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"The thing that impresses me most about North America is the way parents obey their children"    (King Edward VII , 1841-1910)

Good parenting requires sacrifice. Childhood lasts for only a few brief years , but it should be given priority while it is passing before your eyes

Children today are under enormous pressures rarely experienced by their parents or grandparents. Many of today's children are being enticed to grow up too quickly and are encountering challenges for which they are totally unprepared.

Removing a child from a traumatic environment does not remove the trauma from the child's memory.

If it  was going to be easy to raise kids, it never would have started with something called "labour".

The best inheritance  parents can give their children is a few minutes of their time each day.

"Parents aren't the cause of ADHD, but they are part of the solution." (Kenny Handleman, M.D.)

"Moody" and "unpredictable" are adjectives parents will often use when referring to their teenagers.

The quickest way to change your child’s behaviour is to first change your own.

"To be a man, a boy must see a man."  (J.R. Moehringer)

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Tactics for Tantrums (part 1)

My next several posts will offer ideas about handling toddler’s tantrums. They are based on the premise that some tantrum throwing will and should occur and that our job as parents is to make it as painless as possible for all participants.

1. The Ignore Tactic

To use the ignore tactic the parent totally ignores the child’s dramatic performance. Look busy. Bustle around the house, sweeping, dusting or stacking magazines. Do not, however, try to read a book. It’s best to remain a moving target. For the child, getting up and following the parent around takes a lot of steam out of the tantrum itself. The method is listed first because it is usually  the least effective although from a theoretical perspective, it is the best. Its success depends on the parent’s ability to outlast the child, and we all learn at some time or another who averages the most staying power.

2. The “I Feel” Technique

Try to describe the child’s feelings for him. “Wow! You’re really angry, aren’t you? I can tell you’re angry by the way you’re acting (understatement). But I understand how you feel. Maybe you can tell me how you feel so angry.” Avoid asking “why”, because this is either unanswerable or opens a whole new can of worms; at any rate, it usually causes additional frustration for the child. This technique can help encourage the child to express feelings and will hopefully begin to foster his ability to use verbal expression in place of violent emotion. It also lets him know you understand and care. (Beware; this method requires calmness on the part of the parent. If you’re not feeling patient enough to handle this, do not use it. Otherwise, you might end up like the mother who stood over her child screaming, “I understand how you feel! I understand! You’re angry! Now shut up!”)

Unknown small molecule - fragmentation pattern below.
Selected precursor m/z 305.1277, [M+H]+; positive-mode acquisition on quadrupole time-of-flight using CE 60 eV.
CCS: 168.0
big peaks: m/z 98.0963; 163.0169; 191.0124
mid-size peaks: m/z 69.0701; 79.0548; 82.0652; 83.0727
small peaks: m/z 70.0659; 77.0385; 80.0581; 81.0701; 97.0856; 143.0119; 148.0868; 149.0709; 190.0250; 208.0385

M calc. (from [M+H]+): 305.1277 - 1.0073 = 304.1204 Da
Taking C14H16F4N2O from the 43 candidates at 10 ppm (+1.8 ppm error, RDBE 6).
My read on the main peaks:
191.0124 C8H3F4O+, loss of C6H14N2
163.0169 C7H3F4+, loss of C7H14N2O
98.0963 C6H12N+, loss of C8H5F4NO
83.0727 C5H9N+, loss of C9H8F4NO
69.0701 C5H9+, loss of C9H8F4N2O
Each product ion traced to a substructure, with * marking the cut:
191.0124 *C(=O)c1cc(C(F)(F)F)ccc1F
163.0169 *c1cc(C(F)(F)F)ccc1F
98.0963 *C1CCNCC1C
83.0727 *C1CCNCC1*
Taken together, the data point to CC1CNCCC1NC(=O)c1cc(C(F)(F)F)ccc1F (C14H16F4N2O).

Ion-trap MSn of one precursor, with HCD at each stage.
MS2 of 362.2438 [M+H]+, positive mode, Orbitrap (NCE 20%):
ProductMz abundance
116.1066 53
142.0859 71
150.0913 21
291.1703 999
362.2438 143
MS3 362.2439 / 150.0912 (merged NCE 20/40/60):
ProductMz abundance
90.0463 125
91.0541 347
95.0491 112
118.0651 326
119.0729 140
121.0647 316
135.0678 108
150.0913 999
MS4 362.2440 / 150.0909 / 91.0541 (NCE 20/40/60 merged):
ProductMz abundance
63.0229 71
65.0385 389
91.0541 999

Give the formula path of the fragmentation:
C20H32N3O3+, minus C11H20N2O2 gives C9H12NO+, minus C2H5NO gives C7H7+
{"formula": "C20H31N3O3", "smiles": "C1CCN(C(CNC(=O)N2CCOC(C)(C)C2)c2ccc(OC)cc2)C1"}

(next post – more tactics)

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This full day or 2 evening workshop will introduce you […]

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+ Lick Your Kids

  “Lick Your Kids” (figuratively not literally) (2 hours) First […]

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+ A Parent’s Guide to the Teenage Brain

  A teenager’s brain is not just an adult brain […]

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+ Reading Rescue

A program for children with reading problems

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+ Taming a Toddler

Many parents wonder what hit them when their sweet little baby turns into an unreasonable toddler – ideas for dealing with mealtime, bedtime, temper tanturms, toilet training, noncompliance, etc.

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(P.S. – London)